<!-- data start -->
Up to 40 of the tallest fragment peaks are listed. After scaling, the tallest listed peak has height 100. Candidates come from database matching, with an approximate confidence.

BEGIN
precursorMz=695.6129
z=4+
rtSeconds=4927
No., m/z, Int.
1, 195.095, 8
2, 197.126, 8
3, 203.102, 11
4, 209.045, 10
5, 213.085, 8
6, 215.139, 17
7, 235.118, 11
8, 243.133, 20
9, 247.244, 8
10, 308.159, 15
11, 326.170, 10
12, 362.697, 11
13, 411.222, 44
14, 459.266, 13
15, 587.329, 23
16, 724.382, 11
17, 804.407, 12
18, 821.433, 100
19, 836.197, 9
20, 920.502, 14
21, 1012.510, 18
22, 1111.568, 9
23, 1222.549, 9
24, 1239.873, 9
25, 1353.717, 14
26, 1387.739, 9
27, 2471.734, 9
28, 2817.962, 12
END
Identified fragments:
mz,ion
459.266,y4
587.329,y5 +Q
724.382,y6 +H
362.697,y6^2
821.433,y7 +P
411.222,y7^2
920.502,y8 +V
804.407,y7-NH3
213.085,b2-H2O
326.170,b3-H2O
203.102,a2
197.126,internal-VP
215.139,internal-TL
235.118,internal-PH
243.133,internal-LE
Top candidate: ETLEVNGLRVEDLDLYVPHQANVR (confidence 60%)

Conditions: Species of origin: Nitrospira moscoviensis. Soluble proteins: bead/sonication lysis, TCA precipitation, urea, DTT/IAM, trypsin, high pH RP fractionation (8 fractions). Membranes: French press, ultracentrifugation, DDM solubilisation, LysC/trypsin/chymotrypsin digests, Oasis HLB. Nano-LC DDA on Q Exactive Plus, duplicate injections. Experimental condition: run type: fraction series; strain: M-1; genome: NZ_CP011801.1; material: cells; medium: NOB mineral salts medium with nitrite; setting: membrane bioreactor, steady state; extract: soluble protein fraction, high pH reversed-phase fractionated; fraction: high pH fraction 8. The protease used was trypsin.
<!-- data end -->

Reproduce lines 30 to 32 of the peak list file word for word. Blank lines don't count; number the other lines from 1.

24, 1239.873, 9
25, 1353.717, 14
26, 1387.739, 9